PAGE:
GE becomes the latest major company to remove ratings from its performance appraisal system.
Earlier this year Goldman Sachs did away with numeric ratings, which are thought to have a negative impact on employee motivation. But for many companies, removing ratings puts compensation into a black box — employees don’t know how their raises and bonuses will be decided, possibly undermining the goal of removing ratings.
[bctt tweet=”Organizations successful with removing ratings reimagined the whole performance management system.” username=”reflektive”]
In NeuroLeadership Institute’s “Future of Performance Management” webinar last week, David Rock and Brian Kropp discussed the current debate on ratings. Organizations that were successful with the transition reimagined the whole performance management system rather than just cutting ratings, Kropp said. Here are some ways you can determine compensation without annual performance ratings.
Employees who decide their own compensation are more invested in their company and have higher performance, according to Lisa White, CEO of White Andreetto. They also are very unlikely to complain afterwards in such a system.
“In a world where commodity roles are increasingly being automated, and employees are required to be highly-skilled, innovative and customer-centric, companies are also then dependent upon employee engagement,” White says.
Companies trying to retain top talent will find this strategy especially applicable. Employees know the easiest way to get a raise is to switch companies. If it’s important to your business to retain talent for more than two years, let employees who know their market rate to self-select themselves for a raise, and both the company and employee will benefit.
The biggest trend with compensation is giving managers discretion to manage it with a budget, NeuroLeadership’s David Rock said in his recent webinar.
Managers already use discretion when, for example, there isn’t enough money to give all top-rated employees the top raise. This forces managers to make a case for why one performer deserves a bigger bump than another. In GE’s memo to employees about eliminating ratings, they said “managers told us they were still able to make talent decisions.”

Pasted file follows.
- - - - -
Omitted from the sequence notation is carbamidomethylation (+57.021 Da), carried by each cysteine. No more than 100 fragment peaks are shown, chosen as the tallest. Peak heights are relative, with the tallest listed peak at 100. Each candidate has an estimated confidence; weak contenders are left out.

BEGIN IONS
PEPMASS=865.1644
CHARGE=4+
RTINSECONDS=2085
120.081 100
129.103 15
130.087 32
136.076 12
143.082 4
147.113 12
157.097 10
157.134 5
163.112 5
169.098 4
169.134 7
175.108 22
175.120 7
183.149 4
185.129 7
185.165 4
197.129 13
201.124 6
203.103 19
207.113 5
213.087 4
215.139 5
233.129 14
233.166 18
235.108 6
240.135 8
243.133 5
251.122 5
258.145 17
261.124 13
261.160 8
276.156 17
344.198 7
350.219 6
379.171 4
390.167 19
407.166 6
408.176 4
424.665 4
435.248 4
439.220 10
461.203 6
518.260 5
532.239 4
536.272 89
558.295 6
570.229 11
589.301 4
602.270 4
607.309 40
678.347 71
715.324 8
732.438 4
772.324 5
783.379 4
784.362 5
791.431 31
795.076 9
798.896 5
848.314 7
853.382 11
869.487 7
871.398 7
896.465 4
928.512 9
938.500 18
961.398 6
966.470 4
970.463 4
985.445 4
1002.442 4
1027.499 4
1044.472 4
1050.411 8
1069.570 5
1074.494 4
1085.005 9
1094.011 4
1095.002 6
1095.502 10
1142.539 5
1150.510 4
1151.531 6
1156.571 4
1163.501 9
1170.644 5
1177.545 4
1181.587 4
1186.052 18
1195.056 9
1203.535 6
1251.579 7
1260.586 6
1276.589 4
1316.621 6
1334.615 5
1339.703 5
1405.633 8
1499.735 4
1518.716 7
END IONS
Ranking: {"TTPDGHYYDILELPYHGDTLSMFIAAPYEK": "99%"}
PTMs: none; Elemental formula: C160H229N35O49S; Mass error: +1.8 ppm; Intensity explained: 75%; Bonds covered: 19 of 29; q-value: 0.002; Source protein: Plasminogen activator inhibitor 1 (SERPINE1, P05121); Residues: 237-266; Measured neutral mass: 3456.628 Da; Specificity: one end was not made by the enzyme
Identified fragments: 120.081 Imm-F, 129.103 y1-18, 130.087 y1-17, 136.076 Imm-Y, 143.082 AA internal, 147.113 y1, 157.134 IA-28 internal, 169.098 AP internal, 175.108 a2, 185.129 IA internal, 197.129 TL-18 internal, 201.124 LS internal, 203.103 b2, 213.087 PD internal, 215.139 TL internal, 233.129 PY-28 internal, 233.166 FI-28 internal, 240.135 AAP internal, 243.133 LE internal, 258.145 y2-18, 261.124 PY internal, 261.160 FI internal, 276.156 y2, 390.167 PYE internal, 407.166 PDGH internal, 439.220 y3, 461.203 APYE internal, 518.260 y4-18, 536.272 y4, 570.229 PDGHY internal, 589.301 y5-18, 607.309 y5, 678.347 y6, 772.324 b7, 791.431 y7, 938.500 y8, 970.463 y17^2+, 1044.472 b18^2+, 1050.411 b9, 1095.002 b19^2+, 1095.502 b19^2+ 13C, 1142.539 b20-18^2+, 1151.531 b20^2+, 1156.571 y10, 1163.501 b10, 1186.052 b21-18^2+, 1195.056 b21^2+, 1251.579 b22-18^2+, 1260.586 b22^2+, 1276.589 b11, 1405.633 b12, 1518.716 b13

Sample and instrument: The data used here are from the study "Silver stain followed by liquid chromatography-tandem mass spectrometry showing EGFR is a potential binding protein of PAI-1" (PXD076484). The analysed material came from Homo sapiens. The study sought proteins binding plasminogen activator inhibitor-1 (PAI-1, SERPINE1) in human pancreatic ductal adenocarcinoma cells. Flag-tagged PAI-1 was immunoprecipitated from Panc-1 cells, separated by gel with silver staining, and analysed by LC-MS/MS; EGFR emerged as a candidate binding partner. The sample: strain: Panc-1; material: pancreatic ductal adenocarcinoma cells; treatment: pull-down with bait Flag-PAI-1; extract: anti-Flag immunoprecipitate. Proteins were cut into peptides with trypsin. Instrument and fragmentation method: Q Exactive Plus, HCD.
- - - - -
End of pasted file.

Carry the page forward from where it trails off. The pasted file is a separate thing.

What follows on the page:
Companies are advised to give best practices to managers on how to divide up compensation among their team. Research shows team performance matches a power law distribution more than a bell cure — managers should be empowered to distribute raises accordingly.
“You need to really understand what each team is contributing to the overall business and drill down to who are they key contributors,” says Corissa Leong, VP of human resources at Fareportal.
Formula Based on Company Metrics
Some companies are shifting to more frequent compensation discussions. The purpose of rewards are to increase performance. Human nature shows that the closer a reward is to a behavior, the greater influence it has on increasing that behavior. So, instead of waiting for an annual review, companies can choose to reward top performers in real time. Performance and development should lead to promotions and increased responsibilities (and, of course, increased pay).
Meanwhile, standard raises can be tied to company outcomes. Jen Teague, a staffing and on-boarding coach, suggests a formula for raises that includes salary, years of service and net revenue. This aligns an employee with goals of the organization as a whole.
“Create tangible criteria for justifying the raise. This allows you to reward top performers while protecting the organization from claims of favoritism or discrimination,” says Randy Pennington, president of Pennington Performance Group.